A land auction will result in permanent protection for 679 acres, the largest preservation deal in a pristine area of Bibb County’s river corridor since the creation of Bond Swamp National Wildlife Refuge in 1989.
The Ocmulgee National Park and Preserve Initiative, headed by Macon attorney and longtime Ocmulgee River advocate Brian Adams, led a recent effort to purchase the land, located off Bondsview Road in southeast Bibb County. But it was actually bought by the Ocmulgee Land Trust, using $815,000 provided by the nonprofit Peyton Anderson Foundation.
Formerly owned by Bibb County resident Steve Putnall, the property includes almost three miles of riverfront, with a tract completely surrounded by an oxbow of the river. Another tract adjoins Brown’s Mount and is crossed by Stone Creek. Mixed hardwood forests march across the uplands, while wetlands flood lower portions of land that was advertised as being rich in deer, ducks and turkey.
The sales of the four tracts are set to close on different days around the end of the year.
Adams said the land is among the most important of the privately owned properties separating Bond Swamp from the Ocmulgee National Monument. His group seeks to protect land in the river corridor between Macon and Hawkinsville, eventually through helping create the only “national park and preserve” east of the Mississippi River. (National preserve sections of the land would allow hunting.)
“This is such a significant piece of property within the corridor, and if it had ended up in the wrong hands it could have been a big problem,” said Adams, president of the Ocmulgee National Park and Preserve Initiative.
“When we heard it was going to auction, we dropped everything to try to make this happen. We’re so grateful to Peyton Anderson and the Ocmulgee Land Trust,” which helped put together the bid in less than a month.
Karen Lambert, president of the Peyton Anderson Foundation, said in an email: “The foundation acquired this property as one step toward encouraging and enabling the public sector to acquire this parcel of land as a part of the active initiative to establish a national park that would include the Ocmulgee National Monument and the Ocmulgee Corridor.”
The Peyton Anderson Foundation was also instrumental in the 1993 purchase and protection of Brown’s Mount, which is home to unusual rock formations, plant communities and a prehistoric archaeological site.
The Ocmulgee Land Trust, an organization that owns property as well as binding conservation agreements, is managed by NewTown Macon.
The tracts were the first purchased by the land trust since NewTown has managed it, but they were a good fit for the trust to pursue because “they are part of a long-term program of moving toward having a national park here in Macon,” said Mike Ford, NewTown’s president.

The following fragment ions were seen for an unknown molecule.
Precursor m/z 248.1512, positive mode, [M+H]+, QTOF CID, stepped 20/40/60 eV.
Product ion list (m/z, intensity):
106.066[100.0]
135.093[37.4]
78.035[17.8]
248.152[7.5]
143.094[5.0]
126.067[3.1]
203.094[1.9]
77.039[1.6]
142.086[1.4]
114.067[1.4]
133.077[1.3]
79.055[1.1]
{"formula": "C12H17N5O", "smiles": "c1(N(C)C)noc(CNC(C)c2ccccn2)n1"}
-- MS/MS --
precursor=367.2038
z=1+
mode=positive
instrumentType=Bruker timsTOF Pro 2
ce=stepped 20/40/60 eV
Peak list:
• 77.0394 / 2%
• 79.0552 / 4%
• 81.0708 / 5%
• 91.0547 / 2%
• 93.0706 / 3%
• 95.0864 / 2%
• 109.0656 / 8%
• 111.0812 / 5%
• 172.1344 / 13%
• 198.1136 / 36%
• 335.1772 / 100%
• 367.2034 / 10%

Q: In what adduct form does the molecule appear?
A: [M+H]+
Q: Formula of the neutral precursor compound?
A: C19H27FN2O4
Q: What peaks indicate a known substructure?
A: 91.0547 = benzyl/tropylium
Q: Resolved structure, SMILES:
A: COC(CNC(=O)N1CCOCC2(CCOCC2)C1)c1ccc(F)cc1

If more property becomes available that would support that goal, he said, the land trust would be open to acquiring those too.
Adams said no decisions have been made about who should own the former Putnall tracts in the long run.
The National Park Service has been drafting a boundary study to determine what lands would qualify to be added to the national monument.
The study has been delayed, said Jim David, superintendent of the monument, but it does not include the Putnall tracts.
It would have been part of the study except that the U.S. Fish & Wildlife Service, which owns Bond Swamp, was negotiating to buy the land and asked that it be excluded, David said. The Park Service had no problem with that, he said, believing the land would already be safe in federal hands.
Since that sale fell through and the property is now owned by a land trust, the land could eventually be given to either the National Park Service or the Fish & Wildlife Service, but it is likely to reach federal hands one way or the other. Adams said his group has been in talks with both agencies but hasn’t had time to decide how to proceed.
“At this point, we’re still on cloud nine,” he said. “We’re just so happy it’s protected and won’t be used for any purpose that will hurt our efforts” to make the Ocmulgee River corridor a protected national destination. He called the property “absolutely gorgeous.”
Adams said the Park and Preserve Initiative has expressed interest in buying more of the land that Putnall owns around Brown’s Mount if Putnall decides he would like to sell it. Adams praised Putnall’s stewardship of the tracts purchased Saturday.
David said protection of the former Putnall land is very important to the national monument. It will be harder to add to the monument because it was excluded from the boundary study, but David said it might still be possible.
David had expected the boundary study, the first step in expanding the footprint of the national monument, to be finished by late spring. Instead, he now hopes it will be ready for a public hearing in February or March. After that, a finalized version will go to Congress for approval.